Both socialism and capitalism enjoyed unparalleled popularity in 2012—according to the Merriam-Webster dictionary, at least. Thanks to America’s heightened political curiosity during the election year, those two words have topped the list of the online dictionary’s most-searched items, beating out the likes of ‘touché,’ ‘Schadenfreude’ and ‘meme,’ all of which placed in the top 10. Editor at large Peter Sokolowski described the joint win as a “no-brainer,” with the decision marking the first time the accolade has been shared since Merriam-Webster’s rankings began in 2003.
“Our research showed that people would look up one [of the terms] and then immediately look up the other, which makes perfect sense,” he told The Observer over the phone. “They are words that are clearly linked politically, rhetorically, culturally and, of course, economically.”
‘Globalization,’ ‘marriage’ and ‘democracy’—alluded to in the Obama-Romney tête-à-têtes held in New York, Florida and Colorado—also made it into the top 10, with the vice presidential debate making its mark on site searches. Joe Biden’s novel insult “malarkey” saw Merriam-Webster’s biggest spike of the year, with a 3,000 percent increase in searches for the word within a 24-hour period. But none of the more politically motivated terms—or in fact any of the words of the year—was actually uttered by Barack Obama or Mitt Romney during the debates (a fact The Observer validated by painstakingly perusing each and every transcript), which Mr. Sokolowski described as “extraordinary.”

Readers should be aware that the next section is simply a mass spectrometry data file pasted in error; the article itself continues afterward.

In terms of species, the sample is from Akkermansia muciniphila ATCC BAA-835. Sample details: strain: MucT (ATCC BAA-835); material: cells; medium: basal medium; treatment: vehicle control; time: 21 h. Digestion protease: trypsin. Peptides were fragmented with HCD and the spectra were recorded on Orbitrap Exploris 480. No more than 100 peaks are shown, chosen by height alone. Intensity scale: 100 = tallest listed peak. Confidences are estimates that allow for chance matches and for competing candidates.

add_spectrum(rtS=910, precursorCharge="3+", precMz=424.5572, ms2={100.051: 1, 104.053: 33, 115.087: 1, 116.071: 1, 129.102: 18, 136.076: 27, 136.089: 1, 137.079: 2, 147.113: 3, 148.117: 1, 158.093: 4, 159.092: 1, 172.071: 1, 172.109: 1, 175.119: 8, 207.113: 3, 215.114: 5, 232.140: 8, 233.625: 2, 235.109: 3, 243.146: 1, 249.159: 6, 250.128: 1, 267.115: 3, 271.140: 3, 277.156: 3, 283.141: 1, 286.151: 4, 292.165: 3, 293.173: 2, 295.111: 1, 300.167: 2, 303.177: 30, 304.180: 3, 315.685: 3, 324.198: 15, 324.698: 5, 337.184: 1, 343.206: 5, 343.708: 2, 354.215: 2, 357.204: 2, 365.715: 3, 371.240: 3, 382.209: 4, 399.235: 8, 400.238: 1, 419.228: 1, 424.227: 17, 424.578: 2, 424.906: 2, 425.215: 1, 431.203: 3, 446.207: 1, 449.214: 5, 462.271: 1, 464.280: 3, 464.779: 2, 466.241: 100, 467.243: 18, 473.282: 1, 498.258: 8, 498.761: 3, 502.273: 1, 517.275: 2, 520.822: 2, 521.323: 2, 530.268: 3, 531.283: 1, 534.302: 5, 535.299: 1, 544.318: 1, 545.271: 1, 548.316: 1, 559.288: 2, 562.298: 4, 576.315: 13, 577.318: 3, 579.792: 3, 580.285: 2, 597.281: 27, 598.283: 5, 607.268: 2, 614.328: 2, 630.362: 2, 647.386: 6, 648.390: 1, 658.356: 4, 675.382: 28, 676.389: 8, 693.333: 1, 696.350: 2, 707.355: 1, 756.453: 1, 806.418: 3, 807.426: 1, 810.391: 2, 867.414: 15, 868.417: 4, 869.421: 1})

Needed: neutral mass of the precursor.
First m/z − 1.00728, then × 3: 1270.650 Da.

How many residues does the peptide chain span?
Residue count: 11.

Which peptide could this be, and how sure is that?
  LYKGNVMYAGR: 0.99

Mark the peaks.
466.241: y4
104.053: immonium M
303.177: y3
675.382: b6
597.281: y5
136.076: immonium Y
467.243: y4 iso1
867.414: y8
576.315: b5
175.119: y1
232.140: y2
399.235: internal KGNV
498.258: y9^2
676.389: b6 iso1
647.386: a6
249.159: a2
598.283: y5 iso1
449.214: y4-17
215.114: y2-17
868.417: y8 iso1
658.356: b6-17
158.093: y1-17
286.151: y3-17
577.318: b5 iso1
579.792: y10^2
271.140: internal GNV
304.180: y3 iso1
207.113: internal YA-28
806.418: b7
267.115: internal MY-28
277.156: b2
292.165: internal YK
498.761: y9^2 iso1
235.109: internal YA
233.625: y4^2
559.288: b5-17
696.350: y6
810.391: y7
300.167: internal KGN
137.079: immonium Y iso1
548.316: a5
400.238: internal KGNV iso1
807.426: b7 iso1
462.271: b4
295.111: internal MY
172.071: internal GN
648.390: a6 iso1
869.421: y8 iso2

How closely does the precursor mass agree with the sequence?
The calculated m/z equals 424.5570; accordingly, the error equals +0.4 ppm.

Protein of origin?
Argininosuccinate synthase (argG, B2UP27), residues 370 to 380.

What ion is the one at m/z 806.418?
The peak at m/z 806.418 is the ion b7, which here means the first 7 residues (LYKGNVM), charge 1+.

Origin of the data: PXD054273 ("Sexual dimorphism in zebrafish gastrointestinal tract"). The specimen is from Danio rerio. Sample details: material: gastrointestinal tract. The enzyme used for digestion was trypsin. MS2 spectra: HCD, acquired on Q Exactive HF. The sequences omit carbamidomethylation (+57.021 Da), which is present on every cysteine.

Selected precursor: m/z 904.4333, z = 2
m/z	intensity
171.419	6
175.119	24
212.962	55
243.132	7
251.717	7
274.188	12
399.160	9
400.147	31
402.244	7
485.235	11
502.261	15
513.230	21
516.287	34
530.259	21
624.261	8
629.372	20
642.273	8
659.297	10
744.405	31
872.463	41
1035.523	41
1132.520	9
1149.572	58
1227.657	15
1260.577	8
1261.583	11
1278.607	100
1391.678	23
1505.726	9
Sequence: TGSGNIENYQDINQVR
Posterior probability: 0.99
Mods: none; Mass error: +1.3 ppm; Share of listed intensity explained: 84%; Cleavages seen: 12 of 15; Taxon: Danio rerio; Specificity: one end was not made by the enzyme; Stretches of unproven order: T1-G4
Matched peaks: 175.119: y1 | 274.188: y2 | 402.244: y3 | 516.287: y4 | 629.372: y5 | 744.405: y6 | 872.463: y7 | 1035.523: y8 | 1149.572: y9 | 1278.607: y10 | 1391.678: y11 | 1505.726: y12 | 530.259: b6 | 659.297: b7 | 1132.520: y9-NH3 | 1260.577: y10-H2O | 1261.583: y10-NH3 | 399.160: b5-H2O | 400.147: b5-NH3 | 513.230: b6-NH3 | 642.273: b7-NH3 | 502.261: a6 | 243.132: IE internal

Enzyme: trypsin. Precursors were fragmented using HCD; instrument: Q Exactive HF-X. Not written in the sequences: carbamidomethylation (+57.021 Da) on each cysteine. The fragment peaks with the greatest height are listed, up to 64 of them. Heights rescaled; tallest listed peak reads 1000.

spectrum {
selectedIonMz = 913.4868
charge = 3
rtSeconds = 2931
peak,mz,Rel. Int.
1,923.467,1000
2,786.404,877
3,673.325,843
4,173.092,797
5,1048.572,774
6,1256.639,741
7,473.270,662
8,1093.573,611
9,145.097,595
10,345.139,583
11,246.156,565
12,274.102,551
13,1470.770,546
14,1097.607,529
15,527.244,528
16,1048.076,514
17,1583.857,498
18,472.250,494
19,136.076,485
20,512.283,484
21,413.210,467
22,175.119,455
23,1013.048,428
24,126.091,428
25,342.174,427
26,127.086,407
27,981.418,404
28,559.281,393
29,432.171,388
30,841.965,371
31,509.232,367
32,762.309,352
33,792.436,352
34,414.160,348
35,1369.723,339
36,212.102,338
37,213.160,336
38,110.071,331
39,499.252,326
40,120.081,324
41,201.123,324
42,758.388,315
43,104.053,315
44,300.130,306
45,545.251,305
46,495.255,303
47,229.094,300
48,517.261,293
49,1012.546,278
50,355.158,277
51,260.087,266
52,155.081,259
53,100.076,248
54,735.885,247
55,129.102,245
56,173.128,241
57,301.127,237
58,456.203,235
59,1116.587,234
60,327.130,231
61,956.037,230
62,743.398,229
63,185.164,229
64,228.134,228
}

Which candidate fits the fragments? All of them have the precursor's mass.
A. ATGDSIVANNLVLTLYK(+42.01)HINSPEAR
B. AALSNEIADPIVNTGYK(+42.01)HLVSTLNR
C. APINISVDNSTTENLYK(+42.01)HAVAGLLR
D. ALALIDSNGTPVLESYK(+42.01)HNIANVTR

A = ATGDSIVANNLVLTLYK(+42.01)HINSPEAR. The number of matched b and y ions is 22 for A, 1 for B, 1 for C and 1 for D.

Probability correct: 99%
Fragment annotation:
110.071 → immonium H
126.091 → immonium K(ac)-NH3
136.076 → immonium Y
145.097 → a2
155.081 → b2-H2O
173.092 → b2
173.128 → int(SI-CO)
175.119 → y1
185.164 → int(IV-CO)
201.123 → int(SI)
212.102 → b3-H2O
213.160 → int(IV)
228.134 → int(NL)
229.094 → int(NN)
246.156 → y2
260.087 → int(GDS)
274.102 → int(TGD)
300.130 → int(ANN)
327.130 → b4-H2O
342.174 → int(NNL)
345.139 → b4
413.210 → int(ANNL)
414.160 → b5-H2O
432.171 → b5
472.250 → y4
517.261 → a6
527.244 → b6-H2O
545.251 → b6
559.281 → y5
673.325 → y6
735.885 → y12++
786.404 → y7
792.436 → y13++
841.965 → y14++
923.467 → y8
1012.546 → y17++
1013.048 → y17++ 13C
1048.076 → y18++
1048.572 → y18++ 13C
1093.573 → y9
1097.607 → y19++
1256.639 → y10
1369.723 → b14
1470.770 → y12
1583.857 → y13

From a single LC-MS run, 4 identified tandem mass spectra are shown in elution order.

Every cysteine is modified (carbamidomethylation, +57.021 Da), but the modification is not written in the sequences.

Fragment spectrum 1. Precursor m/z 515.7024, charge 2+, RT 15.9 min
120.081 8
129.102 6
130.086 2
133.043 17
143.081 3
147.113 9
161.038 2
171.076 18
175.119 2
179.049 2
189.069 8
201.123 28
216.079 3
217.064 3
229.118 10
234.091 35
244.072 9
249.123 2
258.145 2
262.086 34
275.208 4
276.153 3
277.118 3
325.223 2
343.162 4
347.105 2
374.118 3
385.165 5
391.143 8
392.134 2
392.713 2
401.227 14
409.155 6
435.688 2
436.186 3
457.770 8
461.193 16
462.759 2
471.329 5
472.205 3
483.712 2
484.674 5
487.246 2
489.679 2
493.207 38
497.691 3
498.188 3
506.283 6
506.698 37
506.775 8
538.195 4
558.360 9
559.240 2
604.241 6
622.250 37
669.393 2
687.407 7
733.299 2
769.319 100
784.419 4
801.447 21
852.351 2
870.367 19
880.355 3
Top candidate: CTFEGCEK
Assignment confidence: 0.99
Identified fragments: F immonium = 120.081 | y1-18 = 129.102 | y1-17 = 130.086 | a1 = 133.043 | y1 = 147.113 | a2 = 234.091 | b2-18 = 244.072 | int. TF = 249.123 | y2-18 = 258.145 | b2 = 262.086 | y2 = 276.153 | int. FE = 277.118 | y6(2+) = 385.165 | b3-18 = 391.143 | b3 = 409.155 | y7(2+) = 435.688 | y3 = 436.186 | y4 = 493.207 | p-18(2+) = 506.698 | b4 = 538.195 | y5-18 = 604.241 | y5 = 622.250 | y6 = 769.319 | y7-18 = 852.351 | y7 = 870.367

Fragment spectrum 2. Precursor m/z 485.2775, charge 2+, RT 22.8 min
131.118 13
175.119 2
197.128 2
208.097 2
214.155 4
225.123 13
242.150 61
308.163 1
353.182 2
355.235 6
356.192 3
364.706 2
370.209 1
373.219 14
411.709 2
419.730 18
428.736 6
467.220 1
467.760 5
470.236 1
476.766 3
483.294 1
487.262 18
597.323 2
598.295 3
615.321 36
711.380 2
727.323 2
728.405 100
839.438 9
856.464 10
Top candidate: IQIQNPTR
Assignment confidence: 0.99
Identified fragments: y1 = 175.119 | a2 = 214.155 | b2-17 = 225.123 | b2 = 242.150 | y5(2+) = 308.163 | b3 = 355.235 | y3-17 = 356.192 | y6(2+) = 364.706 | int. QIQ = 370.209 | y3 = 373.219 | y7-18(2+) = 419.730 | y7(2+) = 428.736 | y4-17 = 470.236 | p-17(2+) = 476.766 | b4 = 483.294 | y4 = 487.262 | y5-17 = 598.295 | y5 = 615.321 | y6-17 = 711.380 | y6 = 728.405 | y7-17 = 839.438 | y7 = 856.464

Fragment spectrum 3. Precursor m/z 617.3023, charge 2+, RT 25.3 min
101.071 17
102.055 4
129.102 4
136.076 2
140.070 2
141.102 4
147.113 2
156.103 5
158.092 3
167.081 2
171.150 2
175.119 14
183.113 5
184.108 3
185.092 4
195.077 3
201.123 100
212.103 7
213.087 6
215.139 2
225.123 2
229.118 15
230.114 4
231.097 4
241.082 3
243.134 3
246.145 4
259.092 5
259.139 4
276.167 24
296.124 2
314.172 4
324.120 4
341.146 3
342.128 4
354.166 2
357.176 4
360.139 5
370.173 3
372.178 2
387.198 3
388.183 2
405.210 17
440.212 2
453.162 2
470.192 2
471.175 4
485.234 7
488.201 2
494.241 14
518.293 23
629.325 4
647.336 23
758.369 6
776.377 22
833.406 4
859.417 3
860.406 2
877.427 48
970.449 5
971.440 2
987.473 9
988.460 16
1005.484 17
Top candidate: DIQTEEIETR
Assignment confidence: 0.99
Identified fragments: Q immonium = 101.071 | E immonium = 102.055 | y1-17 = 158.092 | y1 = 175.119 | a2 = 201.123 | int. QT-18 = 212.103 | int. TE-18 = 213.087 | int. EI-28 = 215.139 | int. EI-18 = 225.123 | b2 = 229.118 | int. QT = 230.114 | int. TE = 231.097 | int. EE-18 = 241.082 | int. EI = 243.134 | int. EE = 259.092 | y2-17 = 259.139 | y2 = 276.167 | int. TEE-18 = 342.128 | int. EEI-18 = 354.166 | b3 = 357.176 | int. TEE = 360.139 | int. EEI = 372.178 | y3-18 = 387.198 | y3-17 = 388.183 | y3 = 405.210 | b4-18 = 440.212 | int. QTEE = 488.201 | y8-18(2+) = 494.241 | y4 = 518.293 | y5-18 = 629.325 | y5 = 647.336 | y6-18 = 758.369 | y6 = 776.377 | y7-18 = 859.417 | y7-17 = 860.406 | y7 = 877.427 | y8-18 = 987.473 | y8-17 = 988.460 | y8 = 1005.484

“On election night itself, ‘socialism’ had an enormous spike, so it’s not that the words are used by the candidates in the debates, but mostly by commentators in the news coverage. They really capture the zeitgeist of the campaign,” Mr. Sokolowski said.
“Bigot” was another key player in 2012. Not the most cheerful selection, but perhaps more optimistic than 2011’s word of the year, which was “austerity.” Merriam-Webster’s results are somewhat different from those of its dictionary contemporaries, with the Oxford American Dictionary naming web term “gif” as its top word of 2012. This “lexical milestone” (a modest appellation from the head of the U.S. Dictionaries Program, Katherine Martin) was undeniably a more modern choice for 2012, but Merriam-Webster’s search-based analysis demonstrated the public’s keen interest in politics—even if they didn’t fully understand it.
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